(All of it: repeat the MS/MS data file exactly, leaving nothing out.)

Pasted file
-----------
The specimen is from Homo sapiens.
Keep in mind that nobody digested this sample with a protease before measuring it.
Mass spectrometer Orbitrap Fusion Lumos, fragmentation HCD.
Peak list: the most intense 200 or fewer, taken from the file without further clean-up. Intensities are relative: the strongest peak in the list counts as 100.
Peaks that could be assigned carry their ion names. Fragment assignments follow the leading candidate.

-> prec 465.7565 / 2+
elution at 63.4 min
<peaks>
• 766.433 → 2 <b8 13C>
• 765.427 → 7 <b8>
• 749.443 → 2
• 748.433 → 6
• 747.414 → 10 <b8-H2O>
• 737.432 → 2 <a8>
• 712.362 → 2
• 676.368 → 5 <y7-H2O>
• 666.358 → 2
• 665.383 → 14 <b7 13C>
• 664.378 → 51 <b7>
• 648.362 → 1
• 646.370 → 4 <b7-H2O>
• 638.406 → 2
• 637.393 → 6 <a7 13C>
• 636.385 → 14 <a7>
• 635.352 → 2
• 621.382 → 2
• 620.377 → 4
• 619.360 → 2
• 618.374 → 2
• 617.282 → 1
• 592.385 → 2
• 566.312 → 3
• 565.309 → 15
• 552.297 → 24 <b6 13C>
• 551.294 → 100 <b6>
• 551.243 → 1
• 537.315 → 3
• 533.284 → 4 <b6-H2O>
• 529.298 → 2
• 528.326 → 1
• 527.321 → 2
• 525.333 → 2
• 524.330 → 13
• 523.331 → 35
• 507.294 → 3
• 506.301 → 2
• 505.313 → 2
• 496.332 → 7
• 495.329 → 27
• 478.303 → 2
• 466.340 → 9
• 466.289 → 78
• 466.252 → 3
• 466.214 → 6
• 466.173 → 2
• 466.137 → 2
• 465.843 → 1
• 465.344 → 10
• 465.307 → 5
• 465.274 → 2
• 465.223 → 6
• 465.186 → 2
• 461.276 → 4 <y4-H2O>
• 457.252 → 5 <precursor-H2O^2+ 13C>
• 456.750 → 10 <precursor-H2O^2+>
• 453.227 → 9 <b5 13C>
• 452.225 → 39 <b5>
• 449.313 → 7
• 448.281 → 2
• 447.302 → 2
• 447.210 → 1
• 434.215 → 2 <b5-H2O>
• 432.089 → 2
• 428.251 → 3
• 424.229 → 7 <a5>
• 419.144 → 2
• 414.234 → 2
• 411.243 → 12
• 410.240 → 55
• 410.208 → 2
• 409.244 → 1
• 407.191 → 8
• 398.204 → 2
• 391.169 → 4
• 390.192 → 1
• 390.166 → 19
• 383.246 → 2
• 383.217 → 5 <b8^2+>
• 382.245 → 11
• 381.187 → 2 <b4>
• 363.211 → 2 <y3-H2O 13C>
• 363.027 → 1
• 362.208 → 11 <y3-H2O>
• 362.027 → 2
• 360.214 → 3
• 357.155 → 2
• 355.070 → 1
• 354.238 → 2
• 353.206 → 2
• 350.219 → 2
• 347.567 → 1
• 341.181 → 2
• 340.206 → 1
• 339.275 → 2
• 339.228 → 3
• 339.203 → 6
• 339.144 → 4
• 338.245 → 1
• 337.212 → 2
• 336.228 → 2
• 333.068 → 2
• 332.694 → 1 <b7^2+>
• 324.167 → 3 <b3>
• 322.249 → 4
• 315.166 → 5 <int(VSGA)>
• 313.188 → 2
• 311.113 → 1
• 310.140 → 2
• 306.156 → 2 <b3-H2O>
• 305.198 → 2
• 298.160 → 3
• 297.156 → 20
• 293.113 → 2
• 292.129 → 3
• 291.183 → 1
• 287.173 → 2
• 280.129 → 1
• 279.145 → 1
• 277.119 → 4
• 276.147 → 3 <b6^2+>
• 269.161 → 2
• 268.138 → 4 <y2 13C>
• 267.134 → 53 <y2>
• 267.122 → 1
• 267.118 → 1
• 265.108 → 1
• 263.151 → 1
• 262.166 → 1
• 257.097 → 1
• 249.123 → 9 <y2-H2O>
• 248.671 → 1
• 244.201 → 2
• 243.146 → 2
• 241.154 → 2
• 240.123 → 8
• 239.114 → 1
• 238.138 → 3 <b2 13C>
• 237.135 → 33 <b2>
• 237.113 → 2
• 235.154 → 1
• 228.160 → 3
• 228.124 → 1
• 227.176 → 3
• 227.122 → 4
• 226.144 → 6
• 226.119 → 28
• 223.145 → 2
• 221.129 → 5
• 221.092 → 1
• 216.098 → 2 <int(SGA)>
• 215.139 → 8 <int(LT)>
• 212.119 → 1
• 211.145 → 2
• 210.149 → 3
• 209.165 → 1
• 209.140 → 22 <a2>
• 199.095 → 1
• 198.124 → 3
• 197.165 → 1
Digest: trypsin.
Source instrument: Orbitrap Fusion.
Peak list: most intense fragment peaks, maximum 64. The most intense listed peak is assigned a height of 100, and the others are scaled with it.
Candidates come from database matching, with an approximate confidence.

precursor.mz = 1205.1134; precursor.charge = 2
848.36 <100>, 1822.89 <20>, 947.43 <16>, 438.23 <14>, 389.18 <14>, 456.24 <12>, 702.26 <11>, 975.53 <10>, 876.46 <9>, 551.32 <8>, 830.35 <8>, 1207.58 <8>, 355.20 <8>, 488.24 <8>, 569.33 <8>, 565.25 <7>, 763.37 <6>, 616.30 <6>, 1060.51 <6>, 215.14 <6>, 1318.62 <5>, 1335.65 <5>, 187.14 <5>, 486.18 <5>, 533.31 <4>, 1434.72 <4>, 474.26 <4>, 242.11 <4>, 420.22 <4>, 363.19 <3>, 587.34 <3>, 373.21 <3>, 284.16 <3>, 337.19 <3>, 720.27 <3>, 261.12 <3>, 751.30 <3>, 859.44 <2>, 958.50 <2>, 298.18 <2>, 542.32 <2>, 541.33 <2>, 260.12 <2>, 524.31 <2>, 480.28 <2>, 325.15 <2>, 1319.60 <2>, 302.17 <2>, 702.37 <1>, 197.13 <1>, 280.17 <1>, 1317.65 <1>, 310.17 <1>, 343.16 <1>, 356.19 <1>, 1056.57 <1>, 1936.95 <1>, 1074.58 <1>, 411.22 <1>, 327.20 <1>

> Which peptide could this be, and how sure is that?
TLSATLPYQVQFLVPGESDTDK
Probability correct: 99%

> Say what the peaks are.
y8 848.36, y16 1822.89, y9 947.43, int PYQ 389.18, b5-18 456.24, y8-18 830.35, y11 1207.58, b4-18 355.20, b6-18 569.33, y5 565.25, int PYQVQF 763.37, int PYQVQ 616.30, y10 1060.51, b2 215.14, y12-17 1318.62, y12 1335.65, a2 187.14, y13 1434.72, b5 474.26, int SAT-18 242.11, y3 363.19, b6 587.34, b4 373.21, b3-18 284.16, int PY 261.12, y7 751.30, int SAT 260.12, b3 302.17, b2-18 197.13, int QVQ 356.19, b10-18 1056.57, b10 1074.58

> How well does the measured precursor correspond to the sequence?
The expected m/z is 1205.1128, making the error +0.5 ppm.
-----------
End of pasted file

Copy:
The specimen is from Homo sapiens.
Keep in mind that nobody digested this sample with a protease before measuring it.
Mass spectrometer Orbitrap Fusion Lumos, fragmentation HCD.
Peak list: the most intense 200 or fewer, taken from the file without further clean-up. Intensities are relative: the strongest peak in the list counts as 100.
Peaks that could be assigned carry their ion names. Fragment assignments follow the leading candidate.

-> prec 465.7565 / 2+
elution at 63.4 min
<peaks>
• 766.433 → 2 <b8 13C>
• 765.427 → 7 <b8>
• 749.443 → 2
• 748.433 → 6
• 747.414 → 10 <b8-H2O>
• 737.432 → 2 <a8>
• 712.362 → 2
• 676.368 → 5 <y7-H2O>
• 666.358 → 2
• 665.383 → 14 <b7 13C>
• 664.378 → 51 <b7>
• 648.362 → 1
• 646.370 → 4 <b7-H2O>
• 638.406 → 2
• 637.393 → 6 <a7 13C>
• 636.385 → 14 <a7>
• 635.352 → 2
• 621.382 → 2
• 620.377 → 4
• 619.360 → 2
• 618.374 → 2
• 617.282 → 1
• 592.385 → 2
• 566.312 → 3
• 565.309 → 15
• 552.297 → 24 <b6 13C>
• 551.294 → 100 <b6>
• 551.243 → 1
• 537.315 → 3
• 533.284 → 4 <b6-H2O>
• 529.298 → 2
• 528.326 → 1
• 527.321 → 2
• 525.333 → 2
• 524.330 → 13
• 523.331 → 35
• 507.294 → 3
• 506.301 → 2
• 505.313 → 2
• 496.332 → 7
• 495.329 → 27
• 478.303 → 2
• 466.340 → 9
• 466.289 → 78
• 466.252 → 3
• 466.214 → 6
• 466.173 → 2
• 466.137 → 2
• 465.843 → 1
• 465.344 → 10
• 465.307 → 5
• 465.274 → 2
• 465.223 → 6
• 465.186 → 2
• 461.276 → 4 <y4-H2O>
• 457.252 → 5 <precursor-H2O^2+ 13C>
• 456.750 → 10 <precursor-H2O^2+>
• 453.227 → 9 <b5 13C>
• 452.225 → 39 <b5>
• 449.313 → 7
• 448.281 → 2
• 447.302 → 2
• 447.210 → 1
• 434.215 → 2 <b5-H2O>
• 432.089 → 2
• 428.251 → 3
• 424.229 → 7 <a5>
• 419.144 → 2
• 414.234 → 2
• 411.243 → 12
• 410.240 → 55
• 410.208 → 2
• 409.244 → 1
• 407.191 → 8
• 398.204 → 2
• 391.169 → 4
• 390.192 → 1
• 390.166 → 19
• 383.246 → 2
• 383.217 → 5 <b8^2+>
• 382.245 → 11
• 381.187 → 2 <b4>
• 363.211 → 2 <y3-H2O 13C>
• 363.027 → 1
• 362.208 → 11 <y3-H2O>
• 362.027 → 2
• 360.214 → 3
• 357.155 → 2
• 355.070 → 1
• 354.238 → 2
• 353.206 → 2
• 350.219 → 2
• 347.567 → 1
• 341.181 → 2
• 340.206 → 1
• 339.275 → 2
• 339.228 → 3
• 339.203 → 6
• 339.144 → 4
• 338.245 → 1
• 337.212 → 2
• 336.228 → 2
• 333.068 → 2
• 332.694 → 1 <b7^2+>
• 324.167 → 3 <b3>
• 322.249 → 4
• 315.166 → 5 <int(VSGA)>
• 313.188 → 2
• 311.113 → 1
• 310.140 → 2
• 306.156 → 2 <b3-H2O>
• 305.198 → 2
• 298.160 → 3
• 297.156 → 20
• 293.113 → 2
• 292.129 → 3
• 291.183 → 1
• 287.173 → 2
• 280.129 → 1
• 279.145 → 1
• 277.119 → 4
• 276.147 → 3 <b6^2+>
• 269.161 → 2
• 268.138 → 4 <y2 13C>
• 267.134 → 53 <y2>
• 267.122 → 1
• 267.118 → 1
• 265.108 → 1
• 263.151 → 1
• 262.166 → 1
• 257.097 → 1
• 249.123 → 9 <y2-H2O>
• 248.671 → 1
• 244.201 → 2
• 243.146 → 2
• 241.154 → 2
• 240.123 → 8
• 239.114 → 1
• 238.138 → 3 <b2 13C>
• 237.135 → 33 <b2>
• 237.113 → 2
• 235.154 → 1
• 228.160 → 3
• 228.124 → 1
• 227.176 → 3
• 227.122 → 4
• 226.144 → 6
• 226.119 → 28
• 223.145 → 2
• 221.129 → 5
• 221.092 → 1
• 216.098 → 2 <int(SGA)>
• 215.139 → 8 <int(LT)>
• 212.119 → 1
• 211.145 → 2
• 210.149 → 3
• 209.165 → 1
• 209.140 → 22 <a2>
• 199.095 → 1
• 198.124 → 3
• 197.165 → 1
Digest: trypsin.
Source instrument: Orbitrap Fusion.
Peak list: most intense fragment peaks, maximum 64. The most intense listed peak is assigned a height of 100, and the others are scaled with it.
Candidates come from database matching, with an approximate confidence.

precursor.mz = 1205.1134; precursor.charge = 2
848.36 <100>, 1822.89 <20>, 947.43 <16>, 438.23 <14>, 389.18 <14>, 456.24 <12>, 702.26 <11>, 975.53 <10>, 876.46 <9>, 551.32 <8>, 830.35 <8>, 1207.58 <8>, 355.20 <8>, 488.24 <8>, 569.33 <8>, 565.25 <7>, 763.37 <6>, 616.30 <6>, 1060.51 <6>, 215.14 <6>, 1318.62 <5>, 1335.65 <5>, 187.14 <5>, 486.18 <5>, 533.31 <4>, 1434.72 <4>, 474.26 <4>, 242.11 <4>, 420.22 <4>, 363.19 <3>, 587.34 <3>, 373.21 <3>, 284.16 <3>, 337.19 <3>, 720.27 <3>, 261.12 <3>, 751.30 <3>, 859.44 <2>, 958.50 <2>, 298.18 <2>, 542.32 <2>, 541.33 <2>, 260.12 <2>, 524.31 <2>, 480.28 <2>, 325.15 <2>, 1319.60 <2>, 302.17 <2>, 702.37 <1>, 197.13 <1>, 280.17 <1>, 1317.65 <1>, 310.17 <1>, 343.16 <1>, 356.19 <1>, 1056.57 <1>, 1936.95 <1>, 1074.58 <1>, 411.22 <1>, 327.20 <1>

> Which peptide could this be, and how sure is that?
TLSATLPYQVQFLVPGESDTDK
Probability correct: 99%

> Say what the peaks are.
y8 848.36, y16 1822.89, y9 947.43, int PYQ 389.18, b5-18 456.24, y8-18 830.35, y11 1207.58, b4-18 355.20, b6-18 569.33, y5 565.25, int PYQVQF 763.37, int PYQVQ 616.30, y10 1060.51, b2 215.14, y12-17 1318.62, y12 1335.65, a2 187.14, y13 1434.72, b5 474.26, int SAT-18 242.11, y3 363.19, b6 587.34, b4 373.21, b3-18 284.16, int PY 261.12, y7 751.30, int SAT 260.12, b3 302.17, b2-18 197.13, int QVQ 356.19, b10-18 1056.57, b10 1074.58

> How well does the measured precursor correspond to the sequence?
The expected m/z is 1205.1128, making the error +0.5 ppm.